Association between Sleep Quality and Body Composition in Sedentary Middle-Aged Adults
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AuthorJurado-Fasoli, Lucas; Amaro-Gahete, Francisco J.; De-la-O, Alejandro; Dote-Montero, Manuel; Gutiérrez, Ángel; Castillo, Manuel J.
Sleep qualityBody compositionBody mass indexBone mineral densityLean massFat mass
Jurado-Fasoli, L.[et al.]. Association between Sleep Quality and Body Composition in Sedentary Middle-Aged Adults. Medicina 2018, 54, 91; doi:10.3390/medicina54050091.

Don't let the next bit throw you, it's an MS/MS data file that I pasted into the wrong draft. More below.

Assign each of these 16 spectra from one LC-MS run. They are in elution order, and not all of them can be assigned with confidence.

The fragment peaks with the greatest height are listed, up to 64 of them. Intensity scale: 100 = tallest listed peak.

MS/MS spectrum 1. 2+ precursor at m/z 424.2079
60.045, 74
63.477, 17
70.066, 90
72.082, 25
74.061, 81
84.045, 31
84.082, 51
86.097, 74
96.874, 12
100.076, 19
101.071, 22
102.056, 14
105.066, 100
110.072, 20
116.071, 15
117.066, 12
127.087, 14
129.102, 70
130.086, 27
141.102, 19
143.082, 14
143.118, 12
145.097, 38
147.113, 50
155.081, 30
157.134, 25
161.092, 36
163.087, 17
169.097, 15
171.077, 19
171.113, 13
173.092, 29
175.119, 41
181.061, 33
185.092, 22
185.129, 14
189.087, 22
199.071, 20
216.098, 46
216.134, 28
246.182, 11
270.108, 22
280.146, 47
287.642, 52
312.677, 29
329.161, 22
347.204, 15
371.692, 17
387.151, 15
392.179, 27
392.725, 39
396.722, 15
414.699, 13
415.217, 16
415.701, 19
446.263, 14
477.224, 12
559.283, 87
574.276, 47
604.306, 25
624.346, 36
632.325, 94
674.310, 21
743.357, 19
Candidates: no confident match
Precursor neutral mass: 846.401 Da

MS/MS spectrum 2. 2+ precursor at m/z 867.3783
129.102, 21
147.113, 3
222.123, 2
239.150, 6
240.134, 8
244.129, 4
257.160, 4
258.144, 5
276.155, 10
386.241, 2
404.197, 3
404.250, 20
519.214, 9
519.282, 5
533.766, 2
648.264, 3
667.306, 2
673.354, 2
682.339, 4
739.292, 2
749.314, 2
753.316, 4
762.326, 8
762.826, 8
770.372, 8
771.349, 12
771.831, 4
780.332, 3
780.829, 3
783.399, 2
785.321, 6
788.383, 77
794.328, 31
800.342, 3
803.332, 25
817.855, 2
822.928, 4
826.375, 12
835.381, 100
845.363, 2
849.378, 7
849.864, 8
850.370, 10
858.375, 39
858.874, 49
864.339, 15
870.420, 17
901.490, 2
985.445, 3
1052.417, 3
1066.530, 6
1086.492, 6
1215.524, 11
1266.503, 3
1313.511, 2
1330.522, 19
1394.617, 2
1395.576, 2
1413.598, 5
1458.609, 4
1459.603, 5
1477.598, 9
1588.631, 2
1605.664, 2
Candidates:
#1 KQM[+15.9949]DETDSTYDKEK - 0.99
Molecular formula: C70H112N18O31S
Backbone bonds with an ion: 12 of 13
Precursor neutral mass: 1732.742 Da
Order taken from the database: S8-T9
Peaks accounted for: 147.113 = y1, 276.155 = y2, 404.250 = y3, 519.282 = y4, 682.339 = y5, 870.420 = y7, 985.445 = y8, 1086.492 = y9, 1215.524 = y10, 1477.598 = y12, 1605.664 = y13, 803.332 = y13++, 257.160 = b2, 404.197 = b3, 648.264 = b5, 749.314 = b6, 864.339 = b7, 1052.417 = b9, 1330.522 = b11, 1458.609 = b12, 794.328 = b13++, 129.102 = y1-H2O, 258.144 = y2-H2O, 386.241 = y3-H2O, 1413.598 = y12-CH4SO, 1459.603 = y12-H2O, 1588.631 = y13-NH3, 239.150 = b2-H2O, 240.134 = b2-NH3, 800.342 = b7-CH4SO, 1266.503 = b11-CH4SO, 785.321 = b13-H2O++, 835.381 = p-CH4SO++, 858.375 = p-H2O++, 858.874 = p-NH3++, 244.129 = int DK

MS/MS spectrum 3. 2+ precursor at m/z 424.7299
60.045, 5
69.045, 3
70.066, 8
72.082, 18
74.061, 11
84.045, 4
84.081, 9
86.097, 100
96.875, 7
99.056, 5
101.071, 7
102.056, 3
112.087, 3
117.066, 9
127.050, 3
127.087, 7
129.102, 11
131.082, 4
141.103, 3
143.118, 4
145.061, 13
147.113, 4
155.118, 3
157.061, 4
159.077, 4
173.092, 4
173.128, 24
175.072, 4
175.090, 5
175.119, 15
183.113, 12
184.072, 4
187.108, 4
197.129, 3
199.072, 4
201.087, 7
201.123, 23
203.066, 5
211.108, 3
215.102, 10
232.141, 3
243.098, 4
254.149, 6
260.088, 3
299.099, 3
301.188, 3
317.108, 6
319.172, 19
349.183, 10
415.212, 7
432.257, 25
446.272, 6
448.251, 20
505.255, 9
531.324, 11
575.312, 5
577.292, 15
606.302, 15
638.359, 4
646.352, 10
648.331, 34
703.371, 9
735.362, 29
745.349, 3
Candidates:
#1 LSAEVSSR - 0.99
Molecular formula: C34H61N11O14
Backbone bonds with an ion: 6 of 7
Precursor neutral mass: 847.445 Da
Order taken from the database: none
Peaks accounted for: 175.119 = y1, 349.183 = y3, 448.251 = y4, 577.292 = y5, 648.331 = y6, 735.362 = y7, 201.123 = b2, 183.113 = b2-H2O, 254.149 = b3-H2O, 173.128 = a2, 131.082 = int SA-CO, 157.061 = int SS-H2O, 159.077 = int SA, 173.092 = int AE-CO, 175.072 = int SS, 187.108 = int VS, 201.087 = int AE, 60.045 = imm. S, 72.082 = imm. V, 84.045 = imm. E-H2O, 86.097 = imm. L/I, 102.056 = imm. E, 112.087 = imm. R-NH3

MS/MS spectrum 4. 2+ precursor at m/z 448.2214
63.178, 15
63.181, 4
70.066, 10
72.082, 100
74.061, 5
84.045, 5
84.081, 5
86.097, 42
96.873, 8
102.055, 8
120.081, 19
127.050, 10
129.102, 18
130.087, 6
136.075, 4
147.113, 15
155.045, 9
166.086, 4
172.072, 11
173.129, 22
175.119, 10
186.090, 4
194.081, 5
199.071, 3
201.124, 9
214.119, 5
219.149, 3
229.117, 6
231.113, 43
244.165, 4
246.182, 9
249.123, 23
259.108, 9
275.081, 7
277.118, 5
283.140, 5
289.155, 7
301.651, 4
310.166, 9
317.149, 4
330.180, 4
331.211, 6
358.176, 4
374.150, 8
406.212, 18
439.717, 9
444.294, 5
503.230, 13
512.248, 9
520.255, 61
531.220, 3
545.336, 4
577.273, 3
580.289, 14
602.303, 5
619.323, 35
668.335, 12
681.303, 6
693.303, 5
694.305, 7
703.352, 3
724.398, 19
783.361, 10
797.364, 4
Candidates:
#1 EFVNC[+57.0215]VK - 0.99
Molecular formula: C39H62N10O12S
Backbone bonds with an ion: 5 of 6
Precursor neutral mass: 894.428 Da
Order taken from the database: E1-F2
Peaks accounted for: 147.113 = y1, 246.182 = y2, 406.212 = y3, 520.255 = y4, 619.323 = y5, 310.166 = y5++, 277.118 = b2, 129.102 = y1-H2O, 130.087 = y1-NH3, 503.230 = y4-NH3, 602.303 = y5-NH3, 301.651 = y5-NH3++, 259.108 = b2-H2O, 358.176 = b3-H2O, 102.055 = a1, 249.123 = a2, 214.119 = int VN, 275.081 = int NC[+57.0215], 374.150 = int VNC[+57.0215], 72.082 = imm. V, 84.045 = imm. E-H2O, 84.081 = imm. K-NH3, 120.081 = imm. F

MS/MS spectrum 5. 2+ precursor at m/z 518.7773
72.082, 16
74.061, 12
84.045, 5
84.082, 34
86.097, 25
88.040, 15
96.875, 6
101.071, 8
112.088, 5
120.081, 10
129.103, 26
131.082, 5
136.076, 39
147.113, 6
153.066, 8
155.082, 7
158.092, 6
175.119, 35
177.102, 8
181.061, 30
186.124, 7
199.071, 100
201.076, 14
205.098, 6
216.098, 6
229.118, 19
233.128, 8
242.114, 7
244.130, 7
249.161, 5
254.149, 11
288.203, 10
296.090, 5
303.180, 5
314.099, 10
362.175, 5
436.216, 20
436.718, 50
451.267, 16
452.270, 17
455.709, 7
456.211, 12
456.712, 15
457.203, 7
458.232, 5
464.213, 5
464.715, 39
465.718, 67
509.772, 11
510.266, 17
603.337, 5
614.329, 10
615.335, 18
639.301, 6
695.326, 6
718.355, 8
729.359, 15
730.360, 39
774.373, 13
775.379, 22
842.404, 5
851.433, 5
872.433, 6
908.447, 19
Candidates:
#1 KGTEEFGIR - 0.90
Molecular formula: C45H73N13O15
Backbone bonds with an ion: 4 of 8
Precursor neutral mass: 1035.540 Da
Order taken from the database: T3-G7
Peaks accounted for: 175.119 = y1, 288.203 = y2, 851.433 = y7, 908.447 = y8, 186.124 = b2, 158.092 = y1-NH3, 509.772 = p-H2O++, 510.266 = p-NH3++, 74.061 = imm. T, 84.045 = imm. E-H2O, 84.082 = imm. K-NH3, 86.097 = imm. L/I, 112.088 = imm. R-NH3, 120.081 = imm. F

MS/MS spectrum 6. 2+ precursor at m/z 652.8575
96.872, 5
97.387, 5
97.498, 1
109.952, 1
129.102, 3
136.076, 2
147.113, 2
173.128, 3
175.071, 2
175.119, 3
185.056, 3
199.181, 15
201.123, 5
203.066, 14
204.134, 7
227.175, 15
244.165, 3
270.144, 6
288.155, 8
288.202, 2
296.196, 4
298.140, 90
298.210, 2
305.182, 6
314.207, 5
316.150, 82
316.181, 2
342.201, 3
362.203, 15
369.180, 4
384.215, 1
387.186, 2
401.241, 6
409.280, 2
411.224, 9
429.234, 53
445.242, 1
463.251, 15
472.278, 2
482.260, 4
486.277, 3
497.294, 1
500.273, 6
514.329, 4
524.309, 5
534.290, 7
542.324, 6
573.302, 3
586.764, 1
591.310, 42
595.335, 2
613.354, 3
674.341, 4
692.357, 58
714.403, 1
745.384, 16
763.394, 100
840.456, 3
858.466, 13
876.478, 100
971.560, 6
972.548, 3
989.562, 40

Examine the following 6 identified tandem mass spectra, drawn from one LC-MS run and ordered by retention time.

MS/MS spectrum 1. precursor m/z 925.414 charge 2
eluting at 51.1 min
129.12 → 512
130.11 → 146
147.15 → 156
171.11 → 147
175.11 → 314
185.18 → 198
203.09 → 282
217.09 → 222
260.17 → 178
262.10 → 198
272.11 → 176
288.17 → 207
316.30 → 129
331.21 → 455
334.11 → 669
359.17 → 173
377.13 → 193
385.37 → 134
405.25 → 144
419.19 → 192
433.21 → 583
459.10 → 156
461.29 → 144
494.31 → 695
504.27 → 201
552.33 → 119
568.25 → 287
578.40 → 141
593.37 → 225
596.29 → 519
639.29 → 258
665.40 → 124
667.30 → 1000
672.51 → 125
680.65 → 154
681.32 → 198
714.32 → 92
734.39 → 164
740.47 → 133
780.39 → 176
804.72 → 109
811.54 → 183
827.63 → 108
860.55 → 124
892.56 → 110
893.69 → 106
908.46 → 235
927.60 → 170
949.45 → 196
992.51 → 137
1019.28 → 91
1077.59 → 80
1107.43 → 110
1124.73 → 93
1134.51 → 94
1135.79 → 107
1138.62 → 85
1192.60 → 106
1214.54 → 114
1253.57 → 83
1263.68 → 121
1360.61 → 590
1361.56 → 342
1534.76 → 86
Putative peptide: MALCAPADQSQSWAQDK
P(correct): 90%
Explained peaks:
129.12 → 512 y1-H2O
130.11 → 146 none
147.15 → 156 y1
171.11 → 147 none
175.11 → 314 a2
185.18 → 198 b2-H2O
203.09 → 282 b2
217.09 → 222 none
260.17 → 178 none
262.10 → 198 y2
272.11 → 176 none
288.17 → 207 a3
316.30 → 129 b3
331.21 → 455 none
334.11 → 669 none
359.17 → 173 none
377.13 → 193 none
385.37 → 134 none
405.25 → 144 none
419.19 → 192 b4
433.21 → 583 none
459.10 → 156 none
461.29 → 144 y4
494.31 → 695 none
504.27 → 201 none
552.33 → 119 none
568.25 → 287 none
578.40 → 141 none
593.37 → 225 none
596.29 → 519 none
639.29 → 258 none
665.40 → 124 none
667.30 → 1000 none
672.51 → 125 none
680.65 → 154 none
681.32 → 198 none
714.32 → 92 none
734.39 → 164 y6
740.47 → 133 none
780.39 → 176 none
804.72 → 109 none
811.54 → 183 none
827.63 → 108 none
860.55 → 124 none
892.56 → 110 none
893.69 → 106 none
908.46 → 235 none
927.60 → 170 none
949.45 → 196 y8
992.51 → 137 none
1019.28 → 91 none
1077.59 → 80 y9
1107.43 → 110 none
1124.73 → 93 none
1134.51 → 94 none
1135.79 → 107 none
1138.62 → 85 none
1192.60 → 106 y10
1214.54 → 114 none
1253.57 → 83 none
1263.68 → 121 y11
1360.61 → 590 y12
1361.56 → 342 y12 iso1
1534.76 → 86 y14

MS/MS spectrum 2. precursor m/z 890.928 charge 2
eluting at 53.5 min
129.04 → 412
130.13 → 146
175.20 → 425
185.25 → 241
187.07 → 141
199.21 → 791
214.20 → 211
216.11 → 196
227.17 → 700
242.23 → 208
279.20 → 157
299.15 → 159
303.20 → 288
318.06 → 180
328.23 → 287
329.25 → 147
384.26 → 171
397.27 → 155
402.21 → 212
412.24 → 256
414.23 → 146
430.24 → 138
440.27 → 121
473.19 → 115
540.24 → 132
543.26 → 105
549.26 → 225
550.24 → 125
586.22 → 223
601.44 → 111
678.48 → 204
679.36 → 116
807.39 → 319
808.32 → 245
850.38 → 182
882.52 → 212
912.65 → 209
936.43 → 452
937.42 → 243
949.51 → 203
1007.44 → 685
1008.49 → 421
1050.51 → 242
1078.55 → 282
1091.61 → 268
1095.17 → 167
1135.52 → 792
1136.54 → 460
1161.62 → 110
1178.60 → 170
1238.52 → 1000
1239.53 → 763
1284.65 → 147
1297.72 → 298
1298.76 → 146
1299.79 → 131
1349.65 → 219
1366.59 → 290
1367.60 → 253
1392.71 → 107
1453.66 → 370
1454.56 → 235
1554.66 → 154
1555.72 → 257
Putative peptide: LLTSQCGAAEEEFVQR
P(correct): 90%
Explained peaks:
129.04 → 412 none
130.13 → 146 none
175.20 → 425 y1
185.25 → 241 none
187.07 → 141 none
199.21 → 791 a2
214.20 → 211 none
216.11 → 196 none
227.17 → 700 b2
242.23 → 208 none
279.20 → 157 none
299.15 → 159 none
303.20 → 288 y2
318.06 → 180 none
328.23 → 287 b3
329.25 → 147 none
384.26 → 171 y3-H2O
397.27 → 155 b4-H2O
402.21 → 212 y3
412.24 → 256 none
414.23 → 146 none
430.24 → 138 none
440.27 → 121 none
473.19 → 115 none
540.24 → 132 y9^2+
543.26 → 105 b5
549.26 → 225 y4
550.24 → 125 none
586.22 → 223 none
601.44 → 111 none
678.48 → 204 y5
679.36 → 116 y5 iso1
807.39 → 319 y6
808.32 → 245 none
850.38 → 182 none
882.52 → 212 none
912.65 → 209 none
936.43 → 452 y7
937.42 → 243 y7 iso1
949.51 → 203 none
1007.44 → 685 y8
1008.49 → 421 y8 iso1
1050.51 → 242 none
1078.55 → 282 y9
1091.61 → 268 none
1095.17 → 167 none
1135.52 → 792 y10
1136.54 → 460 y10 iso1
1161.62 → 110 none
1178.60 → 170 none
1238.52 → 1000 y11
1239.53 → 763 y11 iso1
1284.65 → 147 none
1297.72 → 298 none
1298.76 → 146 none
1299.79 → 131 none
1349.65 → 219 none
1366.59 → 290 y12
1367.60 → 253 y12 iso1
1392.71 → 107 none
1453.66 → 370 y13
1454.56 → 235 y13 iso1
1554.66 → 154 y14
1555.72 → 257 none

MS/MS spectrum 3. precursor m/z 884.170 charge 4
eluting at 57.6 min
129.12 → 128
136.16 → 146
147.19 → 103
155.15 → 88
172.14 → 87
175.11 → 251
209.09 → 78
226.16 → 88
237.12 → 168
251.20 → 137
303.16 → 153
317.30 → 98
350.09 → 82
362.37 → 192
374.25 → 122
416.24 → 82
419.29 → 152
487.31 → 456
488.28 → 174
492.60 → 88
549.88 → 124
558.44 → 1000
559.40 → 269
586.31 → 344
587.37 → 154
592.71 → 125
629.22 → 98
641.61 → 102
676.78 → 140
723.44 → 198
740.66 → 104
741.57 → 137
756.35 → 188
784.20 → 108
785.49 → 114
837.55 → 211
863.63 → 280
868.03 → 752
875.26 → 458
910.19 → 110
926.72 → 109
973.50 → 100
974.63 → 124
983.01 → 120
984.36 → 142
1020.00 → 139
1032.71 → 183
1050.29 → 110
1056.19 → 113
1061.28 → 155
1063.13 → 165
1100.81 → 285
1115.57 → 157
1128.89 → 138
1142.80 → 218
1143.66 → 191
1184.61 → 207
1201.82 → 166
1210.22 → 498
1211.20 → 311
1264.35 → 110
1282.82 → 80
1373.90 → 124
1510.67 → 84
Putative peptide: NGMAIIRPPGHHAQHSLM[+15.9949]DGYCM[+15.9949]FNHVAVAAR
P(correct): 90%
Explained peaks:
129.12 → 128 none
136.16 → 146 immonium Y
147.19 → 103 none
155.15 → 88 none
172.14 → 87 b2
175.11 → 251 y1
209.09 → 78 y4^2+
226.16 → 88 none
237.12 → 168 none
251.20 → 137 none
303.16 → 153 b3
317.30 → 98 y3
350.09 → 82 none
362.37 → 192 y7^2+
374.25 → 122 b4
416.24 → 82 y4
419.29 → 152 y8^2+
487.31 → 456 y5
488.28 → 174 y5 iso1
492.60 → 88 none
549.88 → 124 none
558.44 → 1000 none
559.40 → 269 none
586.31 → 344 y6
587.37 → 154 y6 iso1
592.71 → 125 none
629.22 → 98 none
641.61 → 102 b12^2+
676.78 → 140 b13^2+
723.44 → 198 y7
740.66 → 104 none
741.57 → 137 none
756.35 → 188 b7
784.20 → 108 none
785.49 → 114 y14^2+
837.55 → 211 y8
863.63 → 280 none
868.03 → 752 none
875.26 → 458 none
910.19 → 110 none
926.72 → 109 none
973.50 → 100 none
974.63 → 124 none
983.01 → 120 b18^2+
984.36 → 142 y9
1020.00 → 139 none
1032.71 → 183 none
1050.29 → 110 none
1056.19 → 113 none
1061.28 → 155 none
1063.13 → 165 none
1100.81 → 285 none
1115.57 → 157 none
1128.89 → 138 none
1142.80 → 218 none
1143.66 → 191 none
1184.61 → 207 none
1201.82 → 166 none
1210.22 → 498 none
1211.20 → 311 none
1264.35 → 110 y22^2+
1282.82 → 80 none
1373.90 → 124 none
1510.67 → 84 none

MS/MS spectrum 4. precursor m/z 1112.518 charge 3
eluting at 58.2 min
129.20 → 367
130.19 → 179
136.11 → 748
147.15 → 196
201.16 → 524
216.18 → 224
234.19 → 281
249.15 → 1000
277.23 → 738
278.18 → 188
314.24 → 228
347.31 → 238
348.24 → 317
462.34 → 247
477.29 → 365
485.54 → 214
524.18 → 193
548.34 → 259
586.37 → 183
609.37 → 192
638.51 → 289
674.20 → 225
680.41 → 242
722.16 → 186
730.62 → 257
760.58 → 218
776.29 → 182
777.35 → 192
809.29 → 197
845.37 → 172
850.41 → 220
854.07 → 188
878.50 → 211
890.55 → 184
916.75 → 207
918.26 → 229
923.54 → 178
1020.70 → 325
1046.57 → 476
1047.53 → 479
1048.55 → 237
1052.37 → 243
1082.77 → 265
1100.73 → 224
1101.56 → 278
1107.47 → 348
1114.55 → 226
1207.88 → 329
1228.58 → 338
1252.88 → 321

Background: Ageing is associated with sleep pattern changes and body composition changes, which are related to several diseases. Purpose: This study aimed to analyse the association between sleep quality and an extensive set of body composition parameters (waist-hip ratio, body mass index, bone mineral content, bone mineral density, lean mass, lean mass index, fat mass, fat mass percentage, fat mass index, visceral adipose tissue) and sleep quality in sedentary middle-aged adults. We also aimed to evaluate whether the possible associations accord between subjective and objective measurements of sleep quality. Methods: 74 (39 women) middle-aged sedentary adults (40–65 years old) participated in the present study. The sleep quality was assessed using the Pittsburgh sleep quality index (PSQI) scale and accelerometers. A PSQI global score more than 5 indicates poor sleep quality. Weight, height, waist and hip circumferences were measured, and body mass index and waist-hip ratio were also calculated. Body composition was assessed with a dual-energy X-ray absorptiometry scanner. Results: The PSQI global score was negatively associated with bone mineral content, bone mineral density, lean mass, lean mass index and positively associated with fat mass percentage. No association was found between accelerometer parameters and body composition variables. Conclusion: We showed that a subjective poor sleep quality was negatively associated with bone mineral content (BMC), bone mineral density (BMD), lean mass and lean mass index (LMI) whereas was positively associated with fat mass percentage in middle-aged adults. We also observed that these associations did not accord with objective sleep quality measurements.